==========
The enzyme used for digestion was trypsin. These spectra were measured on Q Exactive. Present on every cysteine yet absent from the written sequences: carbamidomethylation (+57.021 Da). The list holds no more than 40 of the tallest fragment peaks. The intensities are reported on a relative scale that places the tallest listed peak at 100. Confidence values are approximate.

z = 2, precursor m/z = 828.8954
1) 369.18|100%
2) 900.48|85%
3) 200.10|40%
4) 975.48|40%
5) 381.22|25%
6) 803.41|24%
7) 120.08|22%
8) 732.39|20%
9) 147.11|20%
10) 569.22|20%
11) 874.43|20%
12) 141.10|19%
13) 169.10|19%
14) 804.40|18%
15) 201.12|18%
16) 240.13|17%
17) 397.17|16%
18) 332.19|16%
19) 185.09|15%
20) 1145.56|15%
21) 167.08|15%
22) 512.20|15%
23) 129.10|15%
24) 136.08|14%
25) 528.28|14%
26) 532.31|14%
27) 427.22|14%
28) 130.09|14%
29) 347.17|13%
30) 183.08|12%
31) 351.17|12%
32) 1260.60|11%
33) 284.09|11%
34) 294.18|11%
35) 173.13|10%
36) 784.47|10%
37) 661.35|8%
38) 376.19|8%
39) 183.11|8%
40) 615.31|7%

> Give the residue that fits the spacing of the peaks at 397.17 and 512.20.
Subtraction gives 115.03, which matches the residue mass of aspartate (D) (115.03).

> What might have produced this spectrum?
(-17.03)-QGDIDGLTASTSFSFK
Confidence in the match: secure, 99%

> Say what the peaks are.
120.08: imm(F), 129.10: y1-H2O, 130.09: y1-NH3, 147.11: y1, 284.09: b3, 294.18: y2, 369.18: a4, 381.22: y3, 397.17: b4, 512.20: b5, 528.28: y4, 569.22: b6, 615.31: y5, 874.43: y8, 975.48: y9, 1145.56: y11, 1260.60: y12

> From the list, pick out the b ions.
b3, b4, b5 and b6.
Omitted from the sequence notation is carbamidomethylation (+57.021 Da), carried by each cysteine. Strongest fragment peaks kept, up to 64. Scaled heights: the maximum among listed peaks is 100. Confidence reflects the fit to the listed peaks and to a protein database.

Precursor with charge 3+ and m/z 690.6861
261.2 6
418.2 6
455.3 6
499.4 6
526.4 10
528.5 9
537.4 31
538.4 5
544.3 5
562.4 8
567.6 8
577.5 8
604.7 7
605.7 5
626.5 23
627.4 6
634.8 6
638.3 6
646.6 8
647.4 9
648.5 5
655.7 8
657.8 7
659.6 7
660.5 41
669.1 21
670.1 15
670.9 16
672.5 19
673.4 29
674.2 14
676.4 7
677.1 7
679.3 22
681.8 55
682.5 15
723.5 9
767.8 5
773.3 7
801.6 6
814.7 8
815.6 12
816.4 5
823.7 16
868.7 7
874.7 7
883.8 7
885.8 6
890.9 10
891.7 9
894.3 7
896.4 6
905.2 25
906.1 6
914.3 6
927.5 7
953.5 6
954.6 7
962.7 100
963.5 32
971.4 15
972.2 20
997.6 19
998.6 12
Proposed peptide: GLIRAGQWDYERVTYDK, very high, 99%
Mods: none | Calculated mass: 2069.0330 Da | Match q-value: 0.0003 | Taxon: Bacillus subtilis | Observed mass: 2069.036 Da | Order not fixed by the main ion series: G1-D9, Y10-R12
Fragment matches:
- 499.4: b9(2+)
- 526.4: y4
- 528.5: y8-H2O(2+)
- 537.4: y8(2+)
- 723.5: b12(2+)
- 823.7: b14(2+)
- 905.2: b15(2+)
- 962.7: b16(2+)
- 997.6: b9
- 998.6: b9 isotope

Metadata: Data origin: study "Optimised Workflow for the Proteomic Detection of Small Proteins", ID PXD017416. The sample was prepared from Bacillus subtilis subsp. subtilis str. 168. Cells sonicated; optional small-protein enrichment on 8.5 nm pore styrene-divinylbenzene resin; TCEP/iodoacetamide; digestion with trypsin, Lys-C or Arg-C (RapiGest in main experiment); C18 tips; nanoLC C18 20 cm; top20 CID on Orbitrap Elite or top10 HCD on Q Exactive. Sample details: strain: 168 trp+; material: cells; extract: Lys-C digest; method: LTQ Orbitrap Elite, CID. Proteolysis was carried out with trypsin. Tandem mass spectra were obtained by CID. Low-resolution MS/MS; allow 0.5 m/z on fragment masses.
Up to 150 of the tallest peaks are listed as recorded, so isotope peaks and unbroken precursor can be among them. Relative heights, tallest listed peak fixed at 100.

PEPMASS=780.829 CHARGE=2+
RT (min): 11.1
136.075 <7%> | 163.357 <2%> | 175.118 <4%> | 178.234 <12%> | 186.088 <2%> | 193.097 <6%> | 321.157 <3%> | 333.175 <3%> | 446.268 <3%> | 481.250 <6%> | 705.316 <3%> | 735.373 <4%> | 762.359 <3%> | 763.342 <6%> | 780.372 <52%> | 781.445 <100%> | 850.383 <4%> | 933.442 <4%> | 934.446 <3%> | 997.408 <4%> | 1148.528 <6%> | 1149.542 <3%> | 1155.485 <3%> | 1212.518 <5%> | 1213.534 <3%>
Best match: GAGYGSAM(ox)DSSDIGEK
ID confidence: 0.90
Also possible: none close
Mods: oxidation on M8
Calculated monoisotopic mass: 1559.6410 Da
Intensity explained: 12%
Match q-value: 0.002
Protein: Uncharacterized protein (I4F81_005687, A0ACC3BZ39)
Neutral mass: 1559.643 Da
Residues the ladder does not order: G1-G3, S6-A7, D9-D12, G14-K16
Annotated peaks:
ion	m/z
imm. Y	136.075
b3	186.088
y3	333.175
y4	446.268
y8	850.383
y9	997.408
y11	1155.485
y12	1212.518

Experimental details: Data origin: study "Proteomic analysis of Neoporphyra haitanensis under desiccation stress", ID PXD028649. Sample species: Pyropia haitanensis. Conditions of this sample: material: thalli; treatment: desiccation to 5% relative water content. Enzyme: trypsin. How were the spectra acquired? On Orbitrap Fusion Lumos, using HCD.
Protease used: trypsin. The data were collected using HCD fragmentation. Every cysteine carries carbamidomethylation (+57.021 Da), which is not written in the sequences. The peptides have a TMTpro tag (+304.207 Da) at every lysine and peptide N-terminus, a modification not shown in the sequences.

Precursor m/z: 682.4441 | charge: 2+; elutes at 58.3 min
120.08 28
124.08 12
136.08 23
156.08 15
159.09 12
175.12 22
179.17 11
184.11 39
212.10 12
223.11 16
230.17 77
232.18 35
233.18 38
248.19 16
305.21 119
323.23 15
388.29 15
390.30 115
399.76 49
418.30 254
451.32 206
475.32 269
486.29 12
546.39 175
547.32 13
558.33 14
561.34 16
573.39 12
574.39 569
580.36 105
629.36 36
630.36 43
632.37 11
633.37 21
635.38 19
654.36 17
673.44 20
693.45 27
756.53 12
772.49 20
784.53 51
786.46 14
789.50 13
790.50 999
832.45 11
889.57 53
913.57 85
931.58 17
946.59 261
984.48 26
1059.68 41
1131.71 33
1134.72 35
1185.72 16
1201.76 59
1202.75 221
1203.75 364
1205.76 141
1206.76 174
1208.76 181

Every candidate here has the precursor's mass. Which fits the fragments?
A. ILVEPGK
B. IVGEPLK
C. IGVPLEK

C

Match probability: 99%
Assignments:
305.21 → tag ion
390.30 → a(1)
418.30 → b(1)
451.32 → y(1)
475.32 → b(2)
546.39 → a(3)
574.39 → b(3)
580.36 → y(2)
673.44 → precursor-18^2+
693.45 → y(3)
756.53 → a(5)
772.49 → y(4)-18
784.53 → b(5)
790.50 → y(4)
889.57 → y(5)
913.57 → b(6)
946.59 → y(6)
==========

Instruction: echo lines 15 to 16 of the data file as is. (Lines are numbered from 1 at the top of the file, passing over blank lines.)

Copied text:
13) 169.10|19%
14) 804.40|18%